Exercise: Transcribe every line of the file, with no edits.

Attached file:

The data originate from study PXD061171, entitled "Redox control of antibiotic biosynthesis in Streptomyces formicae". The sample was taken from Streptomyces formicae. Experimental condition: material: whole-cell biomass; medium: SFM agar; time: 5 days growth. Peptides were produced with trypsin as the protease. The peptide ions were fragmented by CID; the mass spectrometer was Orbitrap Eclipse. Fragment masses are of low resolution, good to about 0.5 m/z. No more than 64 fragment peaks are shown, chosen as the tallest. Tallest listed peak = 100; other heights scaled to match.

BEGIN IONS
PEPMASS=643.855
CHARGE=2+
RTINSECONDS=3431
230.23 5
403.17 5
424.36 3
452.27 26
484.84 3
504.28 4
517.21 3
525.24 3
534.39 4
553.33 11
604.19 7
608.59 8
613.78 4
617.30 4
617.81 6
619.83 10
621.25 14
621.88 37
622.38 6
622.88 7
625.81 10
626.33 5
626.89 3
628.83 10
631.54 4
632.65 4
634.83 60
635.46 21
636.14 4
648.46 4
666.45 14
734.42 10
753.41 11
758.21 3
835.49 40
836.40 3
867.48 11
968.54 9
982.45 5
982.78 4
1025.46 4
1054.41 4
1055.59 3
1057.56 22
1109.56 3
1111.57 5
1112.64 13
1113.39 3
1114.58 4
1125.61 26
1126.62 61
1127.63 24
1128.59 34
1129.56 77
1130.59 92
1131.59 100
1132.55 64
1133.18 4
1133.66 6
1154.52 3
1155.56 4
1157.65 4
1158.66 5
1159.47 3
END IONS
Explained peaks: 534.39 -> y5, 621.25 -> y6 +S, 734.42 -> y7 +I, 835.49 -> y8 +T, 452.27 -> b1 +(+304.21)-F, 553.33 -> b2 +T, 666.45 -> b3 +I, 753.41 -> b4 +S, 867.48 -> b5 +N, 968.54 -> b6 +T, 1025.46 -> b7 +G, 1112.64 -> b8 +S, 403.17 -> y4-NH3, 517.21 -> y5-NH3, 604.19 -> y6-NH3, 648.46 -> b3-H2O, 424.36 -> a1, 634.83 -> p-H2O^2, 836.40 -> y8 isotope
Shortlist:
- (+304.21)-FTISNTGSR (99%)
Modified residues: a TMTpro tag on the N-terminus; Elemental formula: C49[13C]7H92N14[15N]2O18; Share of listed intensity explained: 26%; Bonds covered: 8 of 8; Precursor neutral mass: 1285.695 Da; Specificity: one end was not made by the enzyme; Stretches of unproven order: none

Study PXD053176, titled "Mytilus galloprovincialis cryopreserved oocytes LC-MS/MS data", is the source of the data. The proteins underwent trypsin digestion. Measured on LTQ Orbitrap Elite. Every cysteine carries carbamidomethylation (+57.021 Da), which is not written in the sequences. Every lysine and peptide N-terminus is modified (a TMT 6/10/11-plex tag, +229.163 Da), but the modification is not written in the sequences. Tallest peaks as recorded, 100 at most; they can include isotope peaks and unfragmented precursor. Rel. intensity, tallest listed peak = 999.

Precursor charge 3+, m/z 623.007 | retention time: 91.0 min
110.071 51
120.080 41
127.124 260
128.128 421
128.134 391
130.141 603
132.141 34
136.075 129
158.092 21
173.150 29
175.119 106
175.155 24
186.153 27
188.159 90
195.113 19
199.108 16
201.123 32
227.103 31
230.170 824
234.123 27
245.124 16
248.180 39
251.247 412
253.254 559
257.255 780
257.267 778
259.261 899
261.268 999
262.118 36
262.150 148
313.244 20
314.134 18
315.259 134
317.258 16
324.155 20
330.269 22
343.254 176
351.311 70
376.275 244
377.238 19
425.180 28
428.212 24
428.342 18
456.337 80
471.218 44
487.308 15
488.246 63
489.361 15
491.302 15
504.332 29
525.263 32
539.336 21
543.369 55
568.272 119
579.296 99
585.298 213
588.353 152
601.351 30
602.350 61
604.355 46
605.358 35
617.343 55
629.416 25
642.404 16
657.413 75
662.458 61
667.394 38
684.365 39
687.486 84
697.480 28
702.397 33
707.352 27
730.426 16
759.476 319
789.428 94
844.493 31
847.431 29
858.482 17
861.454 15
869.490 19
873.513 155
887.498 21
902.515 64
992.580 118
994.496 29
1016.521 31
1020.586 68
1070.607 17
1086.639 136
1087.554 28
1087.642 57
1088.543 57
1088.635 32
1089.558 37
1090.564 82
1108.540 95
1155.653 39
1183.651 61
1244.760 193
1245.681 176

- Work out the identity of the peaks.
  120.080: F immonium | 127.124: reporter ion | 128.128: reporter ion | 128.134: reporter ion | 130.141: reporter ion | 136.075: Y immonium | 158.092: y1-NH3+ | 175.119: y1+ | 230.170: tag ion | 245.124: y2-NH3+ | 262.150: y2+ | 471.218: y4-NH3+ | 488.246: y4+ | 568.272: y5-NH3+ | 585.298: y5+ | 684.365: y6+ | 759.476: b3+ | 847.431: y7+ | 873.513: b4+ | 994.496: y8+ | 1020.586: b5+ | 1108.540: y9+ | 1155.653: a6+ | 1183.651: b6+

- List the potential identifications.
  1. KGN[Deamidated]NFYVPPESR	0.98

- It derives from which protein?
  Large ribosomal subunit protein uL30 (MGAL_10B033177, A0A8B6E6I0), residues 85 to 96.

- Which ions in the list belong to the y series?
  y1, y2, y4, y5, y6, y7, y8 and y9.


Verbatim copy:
The data originate from study PXD061171, entitled "Redox control of antibiotic biosynthesis in Streptomyces formicae". The sample was taken from Streptomyces formicae. Experimental condition: material: whole-cell biomass; medium: SFM agar; time: 5 days growth. Peptides were produced with trypsin as the protease. The peptide ions were fragmented by CID; the mass spectrometer was Orbitrap Eclipse. Fragment masses are of low resolution, good to about 0.5 m/z. No more than 64 fragment peaks are shown, chosen as the tallest. Tallest listed peak = 100; other heights scaled to match.

BEGIN IONS
PEPMASS=643.855
CHARGE=2+
RTINSECONDS=3431
230.23 5
403.17 5
424.36 3
452.27 26
484.84 3
504.28 4
517.21 3
525.24 3
534.39 4
553.33 11
604.19 7
608.59 8
613.78 4
617.30 4
617.81 6
619.83 10
621.25 14
621.88 37
622.38 6
622.88 7
625.81 10
626.33 5
626.89 3
628.83 10
631.54 4
632.65 4
634.83 60
635.46 21
636.14 4
648.46 4
666.45 14
734.42 10
753.41 11
758.21 3
835.49 40
836.40 3
867.48 11
968.54 9
982.45 5
982.78 4
1025.46 4
1054.41 4
1055.59 3
1057.56 22
1109.56 3
1111.57 5
1112.64 13
1113.39 3
1114.58 4
1125.61 26
1126.62 61
1127.63 24
1128.59 34
1129.56 77
1130.59 92
1131.59 100
1132.55 64
1133.18 4
1133.66 6
1154.52 3
1155.56 4
1157.65 4
1158.66 5
1159.47 3
END IONS
Explained peaks: 534.39 -> y5, 621.25 -> y6 +S, 734.42 -> y7 +I, 835.49 -> y8 +T, 452.27 -> b1 +(+304.21)-F, 553.33 -> b2 +T, 666.45 -> b3 +I, 753.41 -> b4 +S, 867.48 -> b5 +N, 968.54 -> b6 +T, 1025.46 -> b7 +G, 1112.64 -> b8 +S, 403.17 -> y4-NH3, 517.21 -> y5-NH3, 604.19 -> y6-NH3, 648.46 -> b3-H2O, 424.36 -> a1, 634.83 -> p-H2O^2, 836.40 -> y8 isotope
Shortlist:
- (+304.21)-FTISNTGSR (99%)
Modified residues: a TMTpro tag on the N-terminus; Elemental formula: C49[13C]7H92N14[15N]2O18; Share of listed intensity explained: 26%; Bonds covered: 8 of 8; Precursor neutral mass: 1285.695 Da; Specificity: one end was not made by the enzyme; Stretches of unproven order: none

Study PXD053176, titled "Mytilus galloprovincialis cryopreserved oocytes LC-MS/MS data", is the source of the data. The proteins underwent trypsin digestion. Measured on LTQ Orbitrap Elite. Every cysteine carries carbamidomethylation (+57.021 Da), which is not written in the sequences. Every lysine and peptide N-terminus is modified (a TMT 6/10/11-plex tag, +229.163 Da), but the modification is not written in the sequences. Tallest peaks as recorded, 100 at most; they can include isotope peaks and unfragmented precursor. Rel. intensity, tallest listed peak = 999.

Precursor charge 3+, m/z 623.007 | retention time: 91.0 min
110.071 51
120.080 41
127.124 260
128.128 421
128.134 391
130.141 603
132.141 34
136.075 129
158.092 21
173.150 29
175.119 106
175.155 24
186.153 27
188.159 90
195.113 19
199.108 16
201.123 32
227.103 31
230.170 824
234.123 27
245.124 16
248.180 39
251.247 412
253.254 559
257.255 780
257.267 778
259.261 899
261.268 999
262.118 36
262.150 148
313.244 20
314.134 18
315.259 134
317.258 16
324.155 20
330.269 22
343.254 176
351.311 70
376.275 244
377.238 19
425.180 28
428.212 24
428.342 18
456.337 80
471.218 44
487.308 15
488.246 63
489.361 15
491.302 15
504.332 29
525.263 32
539.336 21
543.369 55
568.272 119
579.296 99
585.298 213
588.353 152
601.351 30
602.350 61
604.355 46
605.358 35
617.343 55
629.416 25
642.404 16
657.413 75
662.458 61
667.394 38
684.365 39
687.486 84
697.480 28
702.397 33
707.352 27
730.426 16
759.476 319
789.428 94
844.493 31
847.431 29
858.482 17
861.454 15
869.490 19
873.513 155
887.498 21
902.515 64
992.580 118
994.496 29
1016.521 31
1020.586 68
1070.607 17
1086.639 136
1087.554 28
1087.642 57
1088.543 57
1088.635 32
1089.558 37
1090.564 82
1108.540 95
1155.653 39
1183.651 61
1244.760 193
1245.681 176

- Work out the identity of the peaks.
  120.080: F immonium | 127.124: reporter ion | 128.128: reporter ion | 128.134: reporter ion | 130.141: reporter ion | 136.075: Y immonium | 158.092: y1-NH3+ | 175.119: y1+ | 230.170: tag ion | 245.124: y2-NH3+ | 262.150: y2+ | 471.218: y4-NH3+ | 488.246: y4+ | 568.272: y5-NH3+ | 585.298: y5+ | 684.365: y6+ | 759.476: b3+ | 847.431: y7+ | 873.513: b4+ | 994.496: y8+ | 1020.586: b5+ | 1108.540: y9+ | 1155.653: a6+ | 1183.651: b6+

- List the potential identifications.
  1. KGN[Deamidated]NFYVPPESR	0.98

- It derives from which protein?
  Large ribosomal subunit protein uL30 (MGAL_10B033177, A0A8B6E6I0), residues 85 to 96.

- Which ions in the list belong to the y series?
  y1, y2, y4, y5, y6, y7, y8 and y9.